Document the Validation of the Tool
Validation is more than just the testing. It is the linking of all the activities and documentation to one another. The intended use requirements are mapped to the tool’s native functions and any special configurations and/or customizations. They are also mapped to the testing scripts. The executed scripts have the documentation of the objective evidence of the results that can be compared to the expected results. Once all this documentation is together and linked, this is the assembled evidence that the tool is validated for its intended uses. Write a summary report of the effort. Train the users and use the tool.
Maintain the Validated State
Once the tool is validated, monitor the use and the results of the tool. If the users find that they have additional uses that were not validated, those will need to be validated prior to use. Likewise, if users find new “expected scenarios” that were unknown at the time of the original validation, additional documentation of the behavior of the tool under these new scenarios must be placed in the validation file and tested. Monitor for additional issues and their consequences and evaluate the risks. Document new risks as part of the risk analysis.
TWO EXAMPLES OF COMMONLY USED TESTING TOOLS
Static Code Analyzer
A static code analyzer is a commonly used code review tool. FDA recommends the use of static code analyzers in high-risk applications, especially for medical device software. Static code analyzers will find issues that software engineers know are not associated with the basic code. Many false positive issues are found that software engineers then have to evaluate and investigate. Static code analyzers have coding rules that they enforce. If the code does not conform to their rules, the software engineers will get many issues that need to review and resolve. Once the software engineers have resolved them, this information on the false positives routinely identified by the tool can be used so that the next time the false error is found, in the same way by the static code analyzer there is no need to do another investigation. Some companies change their coding standards to conform to the tool for all future development. However, because they often have built code on old code bases, they maintain a list of false errors they will ignore or not investigate fully. Naturally, this is based on the risk of not investigating these errors.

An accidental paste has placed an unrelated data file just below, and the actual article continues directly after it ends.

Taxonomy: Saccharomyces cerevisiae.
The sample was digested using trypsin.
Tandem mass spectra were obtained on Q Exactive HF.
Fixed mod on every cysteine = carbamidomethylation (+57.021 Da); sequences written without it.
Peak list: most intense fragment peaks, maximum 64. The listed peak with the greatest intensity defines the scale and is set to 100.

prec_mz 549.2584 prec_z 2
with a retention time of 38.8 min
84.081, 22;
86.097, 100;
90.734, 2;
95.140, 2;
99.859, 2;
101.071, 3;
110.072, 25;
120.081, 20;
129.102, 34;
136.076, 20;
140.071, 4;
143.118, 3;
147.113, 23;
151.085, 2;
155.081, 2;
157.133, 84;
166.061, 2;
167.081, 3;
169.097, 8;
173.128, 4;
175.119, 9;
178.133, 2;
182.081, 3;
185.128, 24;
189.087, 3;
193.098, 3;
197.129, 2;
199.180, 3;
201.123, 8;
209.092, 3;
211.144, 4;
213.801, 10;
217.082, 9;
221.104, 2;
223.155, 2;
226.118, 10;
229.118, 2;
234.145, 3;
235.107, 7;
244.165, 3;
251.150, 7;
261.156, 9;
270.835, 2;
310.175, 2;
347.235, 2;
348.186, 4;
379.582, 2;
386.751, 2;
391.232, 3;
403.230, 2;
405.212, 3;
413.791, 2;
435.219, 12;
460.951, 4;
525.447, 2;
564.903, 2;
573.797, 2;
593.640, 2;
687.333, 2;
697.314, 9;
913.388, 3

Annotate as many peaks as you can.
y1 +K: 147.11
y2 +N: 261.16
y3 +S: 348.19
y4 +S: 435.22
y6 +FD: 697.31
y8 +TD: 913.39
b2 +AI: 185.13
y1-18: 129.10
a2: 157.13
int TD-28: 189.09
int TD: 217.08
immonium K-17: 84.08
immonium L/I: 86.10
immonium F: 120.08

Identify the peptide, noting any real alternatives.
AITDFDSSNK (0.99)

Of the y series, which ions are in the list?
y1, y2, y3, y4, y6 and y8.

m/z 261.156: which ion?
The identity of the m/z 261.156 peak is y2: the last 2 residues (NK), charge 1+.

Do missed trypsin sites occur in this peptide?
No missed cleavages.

Static code analyzers also allow software engineers or the tool vendor to do custom configurations. These customizations tell the analyzer to ignore some of the false errors that the tool finds but that the developers know are not issues with the code and can be ignored. A company should do extensive research to determine the best static code analyzer for their needs. Code modules with common errors, complexities, and poor coding practices as well as modules with good code should be developed if not already available to the software engineers. Several different manufacturers’ static code analyzers should then be evaluated. The tool that found the most types of errors and issues should be chosen. Limitations of the static code analyzer should be documented so other verification methods can be used to find errors the static code analyzer missed or was not intended to find. A list of common false errors the tool found should be compiled. The false code errors, the investigations into each one, the results of the investigations, and what the software engineers would do with each false error when found in their code modules was prepared. These became part of their standard operating procedures in the use of the tool.